Advancing sustainable shellfish aquaculture through machine learning and automated data collection on fish communities
April 2021 - September 2022
- NW Fisheries Science Center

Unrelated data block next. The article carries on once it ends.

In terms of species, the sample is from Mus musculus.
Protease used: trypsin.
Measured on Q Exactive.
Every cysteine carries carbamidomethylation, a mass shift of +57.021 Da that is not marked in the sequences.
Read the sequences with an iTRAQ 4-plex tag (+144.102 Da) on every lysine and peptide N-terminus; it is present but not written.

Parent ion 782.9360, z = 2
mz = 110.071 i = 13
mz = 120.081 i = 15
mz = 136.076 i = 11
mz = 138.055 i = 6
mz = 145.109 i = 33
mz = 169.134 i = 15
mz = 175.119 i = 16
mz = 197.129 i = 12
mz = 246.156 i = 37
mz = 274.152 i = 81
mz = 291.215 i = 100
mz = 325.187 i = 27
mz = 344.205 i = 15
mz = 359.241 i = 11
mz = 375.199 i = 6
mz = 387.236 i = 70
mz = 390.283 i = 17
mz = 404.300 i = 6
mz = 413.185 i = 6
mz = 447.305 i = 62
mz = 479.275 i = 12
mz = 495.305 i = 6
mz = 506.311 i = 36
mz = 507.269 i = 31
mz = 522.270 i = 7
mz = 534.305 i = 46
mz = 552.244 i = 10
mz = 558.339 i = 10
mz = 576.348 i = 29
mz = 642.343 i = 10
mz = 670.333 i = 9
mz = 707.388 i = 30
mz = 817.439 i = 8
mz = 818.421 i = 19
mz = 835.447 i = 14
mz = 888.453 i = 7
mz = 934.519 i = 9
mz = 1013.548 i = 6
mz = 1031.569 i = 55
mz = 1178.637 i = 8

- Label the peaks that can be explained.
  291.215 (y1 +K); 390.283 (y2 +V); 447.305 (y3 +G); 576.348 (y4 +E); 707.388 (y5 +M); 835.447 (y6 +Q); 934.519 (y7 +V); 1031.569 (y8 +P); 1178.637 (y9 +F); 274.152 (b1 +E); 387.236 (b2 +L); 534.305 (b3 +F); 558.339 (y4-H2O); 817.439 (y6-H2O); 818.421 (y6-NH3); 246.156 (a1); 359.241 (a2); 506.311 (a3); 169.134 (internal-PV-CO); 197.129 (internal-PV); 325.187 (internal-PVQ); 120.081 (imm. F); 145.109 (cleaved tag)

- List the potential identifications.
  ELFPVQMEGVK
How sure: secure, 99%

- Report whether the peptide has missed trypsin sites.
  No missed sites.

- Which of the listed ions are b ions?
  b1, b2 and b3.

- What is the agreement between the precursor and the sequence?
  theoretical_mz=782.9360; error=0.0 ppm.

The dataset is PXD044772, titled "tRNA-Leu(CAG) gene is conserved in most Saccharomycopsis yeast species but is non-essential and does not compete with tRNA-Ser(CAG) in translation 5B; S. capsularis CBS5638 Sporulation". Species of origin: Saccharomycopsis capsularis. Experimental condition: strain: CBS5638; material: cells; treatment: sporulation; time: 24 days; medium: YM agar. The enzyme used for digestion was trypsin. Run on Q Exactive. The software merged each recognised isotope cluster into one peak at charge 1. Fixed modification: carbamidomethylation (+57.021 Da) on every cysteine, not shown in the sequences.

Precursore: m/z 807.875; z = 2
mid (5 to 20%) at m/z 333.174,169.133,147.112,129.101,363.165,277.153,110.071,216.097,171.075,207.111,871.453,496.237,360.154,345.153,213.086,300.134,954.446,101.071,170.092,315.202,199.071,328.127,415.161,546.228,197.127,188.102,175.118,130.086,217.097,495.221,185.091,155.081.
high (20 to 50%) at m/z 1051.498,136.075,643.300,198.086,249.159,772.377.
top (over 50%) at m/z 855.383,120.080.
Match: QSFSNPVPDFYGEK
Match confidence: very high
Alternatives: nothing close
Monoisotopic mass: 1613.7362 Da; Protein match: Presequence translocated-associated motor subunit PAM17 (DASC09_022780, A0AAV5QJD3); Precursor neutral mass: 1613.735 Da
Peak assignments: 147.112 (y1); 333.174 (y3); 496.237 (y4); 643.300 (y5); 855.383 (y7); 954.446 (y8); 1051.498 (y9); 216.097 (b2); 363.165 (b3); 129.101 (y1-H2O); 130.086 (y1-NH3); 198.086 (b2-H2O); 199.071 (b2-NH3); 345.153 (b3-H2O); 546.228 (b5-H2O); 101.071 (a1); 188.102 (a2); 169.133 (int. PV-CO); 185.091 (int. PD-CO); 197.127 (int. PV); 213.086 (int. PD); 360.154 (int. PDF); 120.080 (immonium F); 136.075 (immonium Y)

Washington is the nation’s leading producer of farmed clams, oysters, and mussels, contributing approximately $184 million to the State economy, supporting over 1,900 jobs, and supplying fresh shellfish to consumers around the globe. With such high cultural, economic, and ecological value, there is substantial demand for growth within the shellfish aquaculture industry. A key impediment to the sustainable expansion of shellfish aquaculture is understanding the ecological implications of converting nearshore habitat to shellfish production. Understanding how shellfish aquaculture functions as nearshore habitat, relative to uncultivated areas, will help resource managers overcome this barrier and assess potential tradeoffs when planning the sustainable expansion of shellfish aquaculture. In collaboration with researchers from NOAA Fisheries and shellfish growers in Puget Sound, we have used underwater cameras to document nearshore fish (including outmigrating salmonids) and crabs in both shellfish aquaculture and uncultivated nearshore habitats. Subsets of these video data were processed manually to address questions of aquaculture habitat use. Optimization of video processing will enable use of this technology to answer key questions about how fish are utilizing these nearshore habitats. We anticipate that the optimization of video processing will permit us to expand this collaborative, industry-supported data stream to improve our understanding of the ecological function of shellfish aquaculture, as well as inform public perception on the marine ecology surrounding these farms.